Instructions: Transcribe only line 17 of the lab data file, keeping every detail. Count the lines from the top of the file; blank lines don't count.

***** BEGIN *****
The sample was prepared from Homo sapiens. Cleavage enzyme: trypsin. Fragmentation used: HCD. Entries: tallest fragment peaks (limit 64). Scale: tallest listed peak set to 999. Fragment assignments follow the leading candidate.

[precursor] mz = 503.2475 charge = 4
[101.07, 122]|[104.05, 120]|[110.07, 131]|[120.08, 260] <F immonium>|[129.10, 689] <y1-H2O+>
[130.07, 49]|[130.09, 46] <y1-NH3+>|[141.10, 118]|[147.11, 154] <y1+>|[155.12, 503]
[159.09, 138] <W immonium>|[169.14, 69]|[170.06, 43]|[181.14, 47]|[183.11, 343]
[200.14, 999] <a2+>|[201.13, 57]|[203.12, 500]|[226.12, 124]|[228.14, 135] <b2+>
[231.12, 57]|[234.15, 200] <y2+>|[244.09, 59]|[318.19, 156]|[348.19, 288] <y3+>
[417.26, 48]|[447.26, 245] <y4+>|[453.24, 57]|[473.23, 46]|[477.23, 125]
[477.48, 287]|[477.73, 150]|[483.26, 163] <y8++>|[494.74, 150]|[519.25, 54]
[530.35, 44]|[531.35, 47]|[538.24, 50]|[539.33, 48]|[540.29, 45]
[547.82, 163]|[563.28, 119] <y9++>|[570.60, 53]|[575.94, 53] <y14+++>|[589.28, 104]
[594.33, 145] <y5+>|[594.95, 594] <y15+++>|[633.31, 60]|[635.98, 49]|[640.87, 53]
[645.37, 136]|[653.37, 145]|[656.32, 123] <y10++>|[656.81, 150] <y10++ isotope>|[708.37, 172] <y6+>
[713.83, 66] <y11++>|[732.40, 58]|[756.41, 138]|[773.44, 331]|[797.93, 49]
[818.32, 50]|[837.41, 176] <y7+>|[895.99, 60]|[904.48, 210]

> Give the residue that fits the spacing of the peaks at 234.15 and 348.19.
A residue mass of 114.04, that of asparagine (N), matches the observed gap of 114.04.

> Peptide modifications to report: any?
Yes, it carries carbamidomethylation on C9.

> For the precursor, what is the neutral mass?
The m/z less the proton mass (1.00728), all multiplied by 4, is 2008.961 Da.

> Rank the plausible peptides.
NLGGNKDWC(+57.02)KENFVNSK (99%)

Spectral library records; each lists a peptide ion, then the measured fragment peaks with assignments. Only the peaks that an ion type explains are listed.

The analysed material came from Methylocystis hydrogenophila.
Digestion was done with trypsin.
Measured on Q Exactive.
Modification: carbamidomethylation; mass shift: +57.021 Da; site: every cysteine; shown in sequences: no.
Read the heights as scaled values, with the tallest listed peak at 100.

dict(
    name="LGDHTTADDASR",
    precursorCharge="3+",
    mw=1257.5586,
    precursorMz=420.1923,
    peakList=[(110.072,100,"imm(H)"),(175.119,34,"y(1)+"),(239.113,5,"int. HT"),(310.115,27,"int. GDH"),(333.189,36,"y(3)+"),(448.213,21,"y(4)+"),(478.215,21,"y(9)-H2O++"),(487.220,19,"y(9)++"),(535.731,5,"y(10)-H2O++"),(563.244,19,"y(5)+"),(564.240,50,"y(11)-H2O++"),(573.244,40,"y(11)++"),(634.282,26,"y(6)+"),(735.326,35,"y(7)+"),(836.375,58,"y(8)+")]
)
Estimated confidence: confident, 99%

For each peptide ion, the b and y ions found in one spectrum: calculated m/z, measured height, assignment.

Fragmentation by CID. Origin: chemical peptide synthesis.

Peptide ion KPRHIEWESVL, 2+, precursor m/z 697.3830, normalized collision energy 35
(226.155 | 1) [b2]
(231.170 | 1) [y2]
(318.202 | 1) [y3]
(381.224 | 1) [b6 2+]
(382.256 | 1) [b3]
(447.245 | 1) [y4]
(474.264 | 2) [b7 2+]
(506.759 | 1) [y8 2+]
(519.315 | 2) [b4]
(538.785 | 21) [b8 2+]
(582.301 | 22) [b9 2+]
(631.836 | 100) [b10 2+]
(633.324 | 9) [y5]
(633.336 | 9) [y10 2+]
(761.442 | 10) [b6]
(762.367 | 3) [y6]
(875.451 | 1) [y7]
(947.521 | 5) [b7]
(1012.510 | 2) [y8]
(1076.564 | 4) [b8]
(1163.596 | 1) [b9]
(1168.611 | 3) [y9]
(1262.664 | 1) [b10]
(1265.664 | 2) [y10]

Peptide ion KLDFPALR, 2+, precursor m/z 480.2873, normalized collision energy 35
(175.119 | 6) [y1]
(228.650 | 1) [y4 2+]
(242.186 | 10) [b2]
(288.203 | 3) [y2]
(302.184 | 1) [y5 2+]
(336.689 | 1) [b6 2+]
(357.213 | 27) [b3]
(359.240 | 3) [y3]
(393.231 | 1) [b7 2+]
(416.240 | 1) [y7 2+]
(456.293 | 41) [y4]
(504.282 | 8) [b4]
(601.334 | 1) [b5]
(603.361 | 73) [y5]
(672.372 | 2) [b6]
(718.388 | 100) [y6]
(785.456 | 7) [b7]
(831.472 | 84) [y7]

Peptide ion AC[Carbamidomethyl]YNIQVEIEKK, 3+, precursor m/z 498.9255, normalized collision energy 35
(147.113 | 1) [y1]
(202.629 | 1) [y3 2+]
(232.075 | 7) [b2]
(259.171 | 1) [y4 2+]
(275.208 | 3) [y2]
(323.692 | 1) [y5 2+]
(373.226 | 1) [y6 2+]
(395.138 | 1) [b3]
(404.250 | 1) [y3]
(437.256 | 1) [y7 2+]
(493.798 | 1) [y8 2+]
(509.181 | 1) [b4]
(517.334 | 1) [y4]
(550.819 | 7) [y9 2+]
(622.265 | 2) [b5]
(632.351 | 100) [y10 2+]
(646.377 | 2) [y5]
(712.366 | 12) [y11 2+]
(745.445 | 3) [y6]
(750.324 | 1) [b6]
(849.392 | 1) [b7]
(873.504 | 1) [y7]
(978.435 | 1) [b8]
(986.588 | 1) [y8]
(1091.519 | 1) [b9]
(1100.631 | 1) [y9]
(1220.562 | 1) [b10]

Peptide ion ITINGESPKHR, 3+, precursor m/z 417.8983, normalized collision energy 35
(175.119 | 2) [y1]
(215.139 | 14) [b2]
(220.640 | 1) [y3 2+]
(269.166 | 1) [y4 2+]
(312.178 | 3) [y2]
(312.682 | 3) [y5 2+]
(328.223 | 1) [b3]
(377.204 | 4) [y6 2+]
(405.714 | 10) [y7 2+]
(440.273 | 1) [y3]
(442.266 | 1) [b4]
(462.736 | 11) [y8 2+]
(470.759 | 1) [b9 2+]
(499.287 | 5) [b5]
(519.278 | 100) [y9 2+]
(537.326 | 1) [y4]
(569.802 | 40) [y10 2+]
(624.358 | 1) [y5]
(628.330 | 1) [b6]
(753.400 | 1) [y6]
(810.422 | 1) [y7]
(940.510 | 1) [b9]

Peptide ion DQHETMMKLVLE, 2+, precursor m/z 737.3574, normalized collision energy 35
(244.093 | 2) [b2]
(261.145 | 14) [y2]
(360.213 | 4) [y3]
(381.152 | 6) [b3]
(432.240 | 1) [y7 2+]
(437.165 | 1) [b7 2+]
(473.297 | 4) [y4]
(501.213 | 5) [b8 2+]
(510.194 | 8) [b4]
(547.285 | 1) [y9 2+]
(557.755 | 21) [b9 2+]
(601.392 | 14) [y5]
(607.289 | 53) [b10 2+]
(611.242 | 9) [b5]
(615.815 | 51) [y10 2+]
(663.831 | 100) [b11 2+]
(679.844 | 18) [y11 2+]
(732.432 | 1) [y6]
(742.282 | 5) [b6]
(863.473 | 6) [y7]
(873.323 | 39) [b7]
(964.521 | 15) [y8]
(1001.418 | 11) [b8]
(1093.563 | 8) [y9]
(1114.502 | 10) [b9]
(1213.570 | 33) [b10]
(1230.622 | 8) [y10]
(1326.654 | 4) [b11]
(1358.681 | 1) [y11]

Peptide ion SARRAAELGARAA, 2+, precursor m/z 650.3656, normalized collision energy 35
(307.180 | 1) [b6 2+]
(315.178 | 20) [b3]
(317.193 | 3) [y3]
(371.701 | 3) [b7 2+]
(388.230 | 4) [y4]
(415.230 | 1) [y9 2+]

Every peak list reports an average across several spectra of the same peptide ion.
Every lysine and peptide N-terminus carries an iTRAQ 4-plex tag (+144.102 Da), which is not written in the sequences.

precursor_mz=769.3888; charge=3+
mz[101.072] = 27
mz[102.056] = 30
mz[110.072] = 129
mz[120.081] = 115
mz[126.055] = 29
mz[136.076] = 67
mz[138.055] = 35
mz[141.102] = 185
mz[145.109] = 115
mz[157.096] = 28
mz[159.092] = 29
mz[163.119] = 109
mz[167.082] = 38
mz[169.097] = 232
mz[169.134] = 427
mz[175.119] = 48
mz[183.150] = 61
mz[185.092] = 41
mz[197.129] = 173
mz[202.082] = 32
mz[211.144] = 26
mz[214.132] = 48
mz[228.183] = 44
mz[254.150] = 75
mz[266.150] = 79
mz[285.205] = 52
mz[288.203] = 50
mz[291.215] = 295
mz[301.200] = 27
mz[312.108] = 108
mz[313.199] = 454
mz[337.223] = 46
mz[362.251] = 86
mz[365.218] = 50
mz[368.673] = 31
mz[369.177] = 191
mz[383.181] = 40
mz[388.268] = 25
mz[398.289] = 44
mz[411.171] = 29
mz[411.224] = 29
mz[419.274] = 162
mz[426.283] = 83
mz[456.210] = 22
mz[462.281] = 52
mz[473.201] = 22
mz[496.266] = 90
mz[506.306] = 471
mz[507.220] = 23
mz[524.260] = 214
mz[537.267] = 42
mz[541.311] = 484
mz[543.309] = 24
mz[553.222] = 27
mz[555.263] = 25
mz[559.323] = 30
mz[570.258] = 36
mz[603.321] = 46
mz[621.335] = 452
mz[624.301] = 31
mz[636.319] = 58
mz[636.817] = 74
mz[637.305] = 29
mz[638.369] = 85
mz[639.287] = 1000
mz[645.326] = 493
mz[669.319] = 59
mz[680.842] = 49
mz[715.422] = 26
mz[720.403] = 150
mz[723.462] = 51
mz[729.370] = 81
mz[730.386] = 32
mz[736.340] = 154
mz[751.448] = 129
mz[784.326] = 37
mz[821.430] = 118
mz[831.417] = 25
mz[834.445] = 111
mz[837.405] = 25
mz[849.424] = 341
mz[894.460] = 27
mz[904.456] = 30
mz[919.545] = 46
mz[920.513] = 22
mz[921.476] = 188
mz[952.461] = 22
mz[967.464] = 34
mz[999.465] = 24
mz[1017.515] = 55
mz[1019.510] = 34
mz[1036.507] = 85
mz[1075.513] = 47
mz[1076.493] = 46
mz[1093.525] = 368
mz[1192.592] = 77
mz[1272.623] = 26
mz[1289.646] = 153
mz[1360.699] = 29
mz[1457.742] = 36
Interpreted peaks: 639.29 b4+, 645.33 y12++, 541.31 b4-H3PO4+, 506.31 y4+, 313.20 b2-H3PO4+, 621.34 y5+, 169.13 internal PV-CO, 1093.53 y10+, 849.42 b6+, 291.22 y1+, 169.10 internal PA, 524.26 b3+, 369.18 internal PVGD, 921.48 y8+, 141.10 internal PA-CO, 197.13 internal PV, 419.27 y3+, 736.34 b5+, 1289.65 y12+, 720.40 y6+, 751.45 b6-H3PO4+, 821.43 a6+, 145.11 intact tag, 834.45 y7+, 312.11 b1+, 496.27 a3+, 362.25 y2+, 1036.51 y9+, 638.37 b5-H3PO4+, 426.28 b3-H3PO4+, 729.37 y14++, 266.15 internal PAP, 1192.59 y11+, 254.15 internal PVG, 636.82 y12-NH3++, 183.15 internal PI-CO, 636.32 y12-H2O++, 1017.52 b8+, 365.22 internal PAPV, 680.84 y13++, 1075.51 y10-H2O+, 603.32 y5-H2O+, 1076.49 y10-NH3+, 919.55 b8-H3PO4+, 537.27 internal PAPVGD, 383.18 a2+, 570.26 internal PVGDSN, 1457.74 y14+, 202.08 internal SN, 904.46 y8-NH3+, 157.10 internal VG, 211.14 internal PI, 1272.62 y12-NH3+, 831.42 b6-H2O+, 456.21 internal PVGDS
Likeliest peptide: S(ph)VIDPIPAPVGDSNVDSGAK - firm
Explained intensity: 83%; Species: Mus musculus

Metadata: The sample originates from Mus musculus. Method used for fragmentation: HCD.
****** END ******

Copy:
A residue mass of 114.04, that of asparagine (N), matches the observed gap of 114.04.